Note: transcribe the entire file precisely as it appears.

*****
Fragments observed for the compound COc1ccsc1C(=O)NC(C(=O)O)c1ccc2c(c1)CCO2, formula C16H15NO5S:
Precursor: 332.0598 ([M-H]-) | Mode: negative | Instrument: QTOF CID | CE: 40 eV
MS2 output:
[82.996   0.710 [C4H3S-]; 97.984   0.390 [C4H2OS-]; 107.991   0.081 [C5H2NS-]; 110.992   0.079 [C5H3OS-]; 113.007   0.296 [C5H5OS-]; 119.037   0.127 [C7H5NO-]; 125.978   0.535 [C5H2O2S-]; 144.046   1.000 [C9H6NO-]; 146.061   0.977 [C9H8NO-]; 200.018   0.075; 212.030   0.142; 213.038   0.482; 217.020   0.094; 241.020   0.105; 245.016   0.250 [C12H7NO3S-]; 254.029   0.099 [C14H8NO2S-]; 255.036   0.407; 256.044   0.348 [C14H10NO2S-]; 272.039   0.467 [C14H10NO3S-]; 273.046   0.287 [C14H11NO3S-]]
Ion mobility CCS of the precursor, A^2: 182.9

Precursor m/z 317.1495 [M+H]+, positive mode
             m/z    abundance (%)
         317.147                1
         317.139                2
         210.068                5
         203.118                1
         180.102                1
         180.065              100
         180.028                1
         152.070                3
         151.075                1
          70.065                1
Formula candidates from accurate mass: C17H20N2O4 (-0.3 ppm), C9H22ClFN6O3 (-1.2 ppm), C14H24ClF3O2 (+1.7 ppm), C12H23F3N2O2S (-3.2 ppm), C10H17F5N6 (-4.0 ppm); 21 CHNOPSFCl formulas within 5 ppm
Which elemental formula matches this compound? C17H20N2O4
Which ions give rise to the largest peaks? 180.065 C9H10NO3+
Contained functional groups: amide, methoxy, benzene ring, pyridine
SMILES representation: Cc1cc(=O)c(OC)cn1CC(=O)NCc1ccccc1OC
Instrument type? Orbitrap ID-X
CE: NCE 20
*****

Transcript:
Fragments observed for the compound COc1ccsc1C(=O)NC(C(=O)O)c1ccc2c(c1)CCO2, formula C16H15NO5S:
Precursor: 332.0598 ([M-H]-) | Mode: negative | Instrument: QTOF CID | CE: 40 eV
MS2 output:
[82.996   0.710 [C4H3S-]; 97.984   0.390 [C4H2OS-]; 107.991   0.081 [C5H2NS-]; 110.992   0.079 [C5H3OS-]; 113.007   0.296 [C5H5OS-]; 119.037   0.127 [C7H5NO-]; 125.978   0.535 [C5H2O2S-]; 144.046   1.000 [C9H6NO-]; 146.061   0.977 [C9H8NO-]; 200.018   0.075; 212.030   0.142; 213.038   0.482; 217.020   0.094; 241.020   0.105; 245.016   0.250 [C12H7NO3S-]; 254.029   0.099 [C14H8NO2S-]; 255.036   0.407; 256.044   0.348 [C14H10NO2S-]; 272.039   0.467 [C14H10NO3S-]; 273.046   0.287 [C14H11NO3S-]]
Ion mobility CCS of the precursor, A^2: 182.9

Precursor m/z 317.1495 [M+H]+, positive mode
             m/z    abundance (%)
         317.147                1
         317.139                2
         210.068                5
         203.118                1
         180.102                1
         180.065              100
         180.028                1
         152.070                3
         151.075                1
          70.065                1
Formula candidates from accurate mass: C17H20N2O4 (-0.3 ppm), C9H22ClFN6O3 (-1.2 ppm), C14H24ClF3O2 (+1.7 ppm), C12H23F3N2O2S (-3.2 ppm), C10H17F5N6 (-4.0 ppm); 21 CHNOPSFCl formulas within 5 ppm
Which elemental formula matches this compound? C17H20N2O4
Which ions give rise to the largest peaks? 180.065 C9H10NO3+
Contained functional groups: amide, methoxy, benzene ring, pyridine
SMILES representation: Cc1cc(=O)c(OC)cn1CC(=O)NCc1ccccc1OC
Instrument type? Orbitrap ID-X
CE: NCE 20